The worm does indeed turn in Act II. There is money and success and fame and more pretending, which are very real. The couple negotiate the intensity of these events with Stein in the forefront as the genius and Toklas as the handmaiden of her lover’s greatness. However, as Toklas ironically describes the geniuses who interact with Stein, we realize it is the greatness of Toklas to be Stein’s “second.” And considering what type of ethos it takes to be “the second,” the playwright implies perhaps she is not “the second” after all, though in public life she remains an afterthought. What are paramount are the bonds of love.
The second half is also playful and farcical, though. Einhorn has the undertones converge and break the surface. In the finality of the play’s last segment, Toklas shares her heavenly dreams and the reality that followed her life after Stein died in 1946. The play is indeed about public and private image, secret lifestyles, fear of “the other,” narrow-mindedness, paternalism, gender exclusion, and so much more, that to attempt to nail down additional themes would do their infinite variety an injustice.
Nevertheless, as Simon’s Toklas holds the stage and expresses the great difficulties she has when her life history with Stein is nullified by Stein’s family, we know her love will remain stalwart, their relationship firmly held within her consciousness. As she relates this, Simon is breathtaking. We identify with her matter-of-fact tone but feel an immense pain that the relationship, as fertile and productive as it was, was social anathema.
Einhorn has a ball unspooling Stein’s and Toklas’ intense, intimate love as it impacts the journey of their lives to their marriage ceremony, to their final reconciliation to live without each other when Stein leaves this plane and moves (in Toklas’ mind) to the heavenly ethers. Powerful and entrancing is the play’s poignant characterization of their embracing relationship as they extend great good will toward artists of all stripes and sanctities, and toward us with this celebration of their marriage, which finally has achieved an enlightened, whimsical, and beautiful acceptance in New York, thanks to the playwright.
Kudos goes to the production team, which creates the setting with clever minimalism: one sofa, a few chairs, a white wall with a hanging, and empty picture frames that have a symbolic presence and impact in the last segment of the play when they are removed. The well-thought-out period costumes finely enhance the story, reflecting the personalities. Those of the greats who drop by and share heady discourse with Stein and Toklas are humorous, displaying the kinds of signature accessories the luminaries have become associated with. The lighting is and finely done as Toklas stands with the shadows of their former life dissolving behind her.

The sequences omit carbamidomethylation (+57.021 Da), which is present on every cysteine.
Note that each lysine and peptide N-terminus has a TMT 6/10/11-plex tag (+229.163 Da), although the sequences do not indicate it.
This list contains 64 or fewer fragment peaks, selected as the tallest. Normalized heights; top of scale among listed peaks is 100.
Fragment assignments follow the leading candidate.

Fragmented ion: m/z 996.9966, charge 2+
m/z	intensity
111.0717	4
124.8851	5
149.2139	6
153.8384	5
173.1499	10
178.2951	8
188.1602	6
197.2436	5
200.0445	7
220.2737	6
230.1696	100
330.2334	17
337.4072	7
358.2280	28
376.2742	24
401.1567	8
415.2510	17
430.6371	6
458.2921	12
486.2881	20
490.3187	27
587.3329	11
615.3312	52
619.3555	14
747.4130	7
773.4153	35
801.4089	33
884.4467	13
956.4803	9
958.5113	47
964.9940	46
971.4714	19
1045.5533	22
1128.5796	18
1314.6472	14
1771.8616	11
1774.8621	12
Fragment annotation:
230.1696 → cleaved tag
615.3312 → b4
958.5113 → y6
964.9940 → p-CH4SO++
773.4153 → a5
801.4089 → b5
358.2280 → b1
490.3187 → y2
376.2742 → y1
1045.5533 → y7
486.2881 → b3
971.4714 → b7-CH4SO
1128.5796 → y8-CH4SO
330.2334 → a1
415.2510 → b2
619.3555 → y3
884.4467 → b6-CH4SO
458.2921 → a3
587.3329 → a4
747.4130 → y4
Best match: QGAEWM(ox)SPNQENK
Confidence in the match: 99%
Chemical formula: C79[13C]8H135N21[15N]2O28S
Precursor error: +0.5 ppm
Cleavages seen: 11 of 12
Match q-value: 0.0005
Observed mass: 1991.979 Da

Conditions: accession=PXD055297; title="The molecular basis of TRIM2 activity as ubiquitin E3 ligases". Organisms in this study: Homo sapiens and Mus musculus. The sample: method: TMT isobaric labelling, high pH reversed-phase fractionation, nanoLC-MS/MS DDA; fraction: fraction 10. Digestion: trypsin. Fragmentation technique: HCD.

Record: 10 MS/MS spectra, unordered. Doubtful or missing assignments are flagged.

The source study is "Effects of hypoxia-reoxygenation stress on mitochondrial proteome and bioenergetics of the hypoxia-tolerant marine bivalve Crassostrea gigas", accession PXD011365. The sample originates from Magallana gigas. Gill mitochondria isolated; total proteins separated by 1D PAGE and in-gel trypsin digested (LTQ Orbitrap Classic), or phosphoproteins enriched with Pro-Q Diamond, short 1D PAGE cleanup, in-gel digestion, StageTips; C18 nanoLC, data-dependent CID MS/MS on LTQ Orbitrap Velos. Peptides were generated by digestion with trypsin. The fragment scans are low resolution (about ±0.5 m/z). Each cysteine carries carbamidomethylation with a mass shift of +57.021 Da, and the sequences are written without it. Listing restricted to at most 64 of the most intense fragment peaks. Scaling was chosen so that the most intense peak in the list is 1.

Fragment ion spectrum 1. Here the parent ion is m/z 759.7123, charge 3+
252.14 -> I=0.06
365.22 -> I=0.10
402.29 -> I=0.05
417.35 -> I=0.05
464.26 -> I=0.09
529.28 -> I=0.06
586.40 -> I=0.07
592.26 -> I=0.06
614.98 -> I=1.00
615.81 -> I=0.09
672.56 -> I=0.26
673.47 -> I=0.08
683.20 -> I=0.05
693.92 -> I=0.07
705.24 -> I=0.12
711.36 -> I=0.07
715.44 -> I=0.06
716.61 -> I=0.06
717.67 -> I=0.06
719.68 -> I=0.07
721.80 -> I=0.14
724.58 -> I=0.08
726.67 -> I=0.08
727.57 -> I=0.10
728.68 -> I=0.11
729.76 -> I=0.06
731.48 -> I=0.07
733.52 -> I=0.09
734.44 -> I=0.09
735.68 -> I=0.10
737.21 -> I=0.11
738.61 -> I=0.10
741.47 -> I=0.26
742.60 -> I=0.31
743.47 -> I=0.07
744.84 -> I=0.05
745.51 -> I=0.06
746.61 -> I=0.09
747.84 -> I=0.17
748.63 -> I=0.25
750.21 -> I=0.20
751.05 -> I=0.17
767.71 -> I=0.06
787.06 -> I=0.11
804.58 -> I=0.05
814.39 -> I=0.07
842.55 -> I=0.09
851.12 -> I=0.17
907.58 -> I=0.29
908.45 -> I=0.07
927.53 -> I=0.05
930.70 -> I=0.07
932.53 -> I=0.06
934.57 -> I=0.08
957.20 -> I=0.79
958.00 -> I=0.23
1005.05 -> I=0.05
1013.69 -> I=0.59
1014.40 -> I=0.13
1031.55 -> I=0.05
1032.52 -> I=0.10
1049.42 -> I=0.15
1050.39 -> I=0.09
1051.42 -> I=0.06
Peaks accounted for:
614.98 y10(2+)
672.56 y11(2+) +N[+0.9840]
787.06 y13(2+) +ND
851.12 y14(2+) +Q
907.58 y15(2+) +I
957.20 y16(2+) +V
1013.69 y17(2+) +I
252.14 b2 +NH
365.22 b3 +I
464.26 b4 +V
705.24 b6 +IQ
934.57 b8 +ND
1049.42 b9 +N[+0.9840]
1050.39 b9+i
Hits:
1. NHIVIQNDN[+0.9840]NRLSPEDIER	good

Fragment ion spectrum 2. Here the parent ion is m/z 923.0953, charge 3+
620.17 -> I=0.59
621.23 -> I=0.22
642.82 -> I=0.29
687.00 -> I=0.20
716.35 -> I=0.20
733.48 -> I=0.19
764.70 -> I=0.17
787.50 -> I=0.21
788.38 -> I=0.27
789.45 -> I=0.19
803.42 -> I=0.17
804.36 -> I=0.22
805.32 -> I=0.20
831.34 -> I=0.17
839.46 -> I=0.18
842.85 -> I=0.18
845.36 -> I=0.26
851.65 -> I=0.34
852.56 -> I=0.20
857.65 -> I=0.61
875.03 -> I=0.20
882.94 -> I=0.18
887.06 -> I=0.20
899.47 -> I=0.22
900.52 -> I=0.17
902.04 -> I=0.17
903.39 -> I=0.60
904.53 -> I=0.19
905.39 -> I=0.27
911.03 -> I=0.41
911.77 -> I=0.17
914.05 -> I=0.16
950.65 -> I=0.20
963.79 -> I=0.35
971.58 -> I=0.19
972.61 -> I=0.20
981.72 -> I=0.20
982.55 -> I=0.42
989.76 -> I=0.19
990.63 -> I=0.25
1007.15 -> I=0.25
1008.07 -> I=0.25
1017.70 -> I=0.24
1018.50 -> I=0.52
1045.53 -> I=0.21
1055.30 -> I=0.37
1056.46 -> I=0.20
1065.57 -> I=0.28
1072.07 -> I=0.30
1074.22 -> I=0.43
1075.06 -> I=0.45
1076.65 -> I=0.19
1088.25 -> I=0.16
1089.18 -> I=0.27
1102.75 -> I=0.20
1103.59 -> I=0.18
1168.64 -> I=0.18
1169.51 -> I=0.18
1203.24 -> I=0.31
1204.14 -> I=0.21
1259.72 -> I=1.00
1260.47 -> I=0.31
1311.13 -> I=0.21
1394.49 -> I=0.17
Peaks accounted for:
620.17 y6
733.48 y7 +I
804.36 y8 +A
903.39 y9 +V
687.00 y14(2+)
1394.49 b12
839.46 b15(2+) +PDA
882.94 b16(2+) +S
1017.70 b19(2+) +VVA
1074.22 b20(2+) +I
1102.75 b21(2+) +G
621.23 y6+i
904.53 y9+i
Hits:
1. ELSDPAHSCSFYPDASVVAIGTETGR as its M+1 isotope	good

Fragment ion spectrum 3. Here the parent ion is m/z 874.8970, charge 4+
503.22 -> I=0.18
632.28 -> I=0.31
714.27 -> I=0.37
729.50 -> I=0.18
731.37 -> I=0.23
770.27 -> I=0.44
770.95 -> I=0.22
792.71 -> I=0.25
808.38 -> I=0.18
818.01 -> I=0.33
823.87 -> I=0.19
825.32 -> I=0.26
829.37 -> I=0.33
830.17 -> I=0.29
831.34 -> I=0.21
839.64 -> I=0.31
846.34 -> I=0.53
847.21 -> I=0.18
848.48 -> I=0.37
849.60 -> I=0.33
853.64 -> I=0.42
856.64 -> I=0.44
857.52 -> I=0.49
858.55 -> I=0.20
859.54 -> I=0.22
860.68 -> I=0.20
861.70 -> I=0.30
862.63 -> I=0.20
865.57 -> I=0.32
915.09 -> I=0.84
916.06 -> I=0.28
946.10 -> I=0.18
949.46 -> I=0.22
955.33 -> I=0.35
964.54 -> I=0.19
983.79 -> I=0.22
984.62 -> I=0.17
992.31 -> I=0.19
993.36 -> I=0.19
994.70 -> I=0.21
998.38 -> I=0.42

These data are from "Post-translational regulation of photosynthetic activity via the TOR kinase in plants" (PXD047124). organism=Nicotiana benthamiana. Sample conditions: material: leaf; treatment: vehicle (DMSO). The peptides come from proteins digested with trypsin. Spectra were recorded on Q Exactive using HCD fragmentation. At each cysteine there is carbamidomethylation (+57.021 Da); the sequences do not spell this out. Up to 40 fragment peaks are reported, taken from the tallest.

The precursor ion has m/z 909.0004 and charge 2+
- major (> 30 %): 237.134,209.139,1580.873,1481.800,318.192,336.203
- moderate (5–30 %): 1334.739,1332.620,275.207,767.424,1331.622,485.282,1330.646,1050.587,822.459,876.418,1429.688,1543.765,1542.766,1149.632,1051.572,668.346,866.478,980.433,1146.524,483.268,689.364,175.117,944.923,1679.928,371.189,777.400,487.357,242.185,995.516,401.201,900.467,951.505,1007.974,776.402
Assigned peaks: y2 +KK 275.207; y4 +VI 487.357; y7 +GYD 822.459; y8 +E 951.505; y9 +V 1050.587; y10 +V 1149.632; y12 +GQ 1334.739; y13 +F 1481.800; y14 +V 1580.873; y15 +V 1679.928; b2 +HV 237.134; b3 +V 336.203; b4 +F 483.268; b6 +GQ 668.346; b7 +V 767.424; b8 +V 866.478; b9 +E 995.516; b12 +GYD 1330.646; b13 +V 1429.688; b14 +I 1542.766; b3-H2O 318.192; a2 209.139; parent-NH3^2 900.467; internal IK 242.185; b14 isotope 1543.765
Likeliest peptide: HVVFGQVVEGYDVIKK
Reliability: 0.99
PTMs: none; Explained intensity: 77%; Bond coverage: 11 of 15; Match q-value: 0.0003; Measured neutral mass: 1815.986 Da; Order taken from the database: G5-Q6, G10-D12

That Stein and Toklas were intriguing and one-of-a-kind lovers incited energy and thrilled their friends, the masters and geniuses of cultural creation at the time. Einhorn suggests this with nonsensical dialogue in some sections that concerns the identities of Toklas and Stein as people who cannot adequately live without one another. When Stein moves on, Toklas must somehow manage to sparkle, furtively still, in the shadow of Stein’s blinding legend, unable to be fully appreciated for who and what she achieved together with Stein (until this presentation).
What is particularly engaging is what Einhorn’s dialogue shows about Stein’s and Toklas’ salons, their vitality and wild creativity. In their own way they fueled a realm of consciousness, depth, and artistic enlightenment that few artists can conjure up today, except perhaps in a channeling session.
Einhorn’s sumptuous dishing up of Toklas’ and Stein’s world and their dynamic and inimical relationship leaves one thinking. His take on these women and the “larger than life” denizens of their milieu who magnify their relationship enthralls with its uncanny beauty. The artful interactions are seasoned with a dash of whimsy, a pinch of surreality, a soupçon of delight, huge scoops of humor, and handfuls of the fantastical absurd. And for dessert we receive a measure of poignant reality which, in the midst of our enjoyment, startles, mesmerizes, and settles truth into our souls. Wow!
The Marriage of Alice B. Toklas by Gertrude Stein is at HERE until 28 May. This is one you won’t want to miss.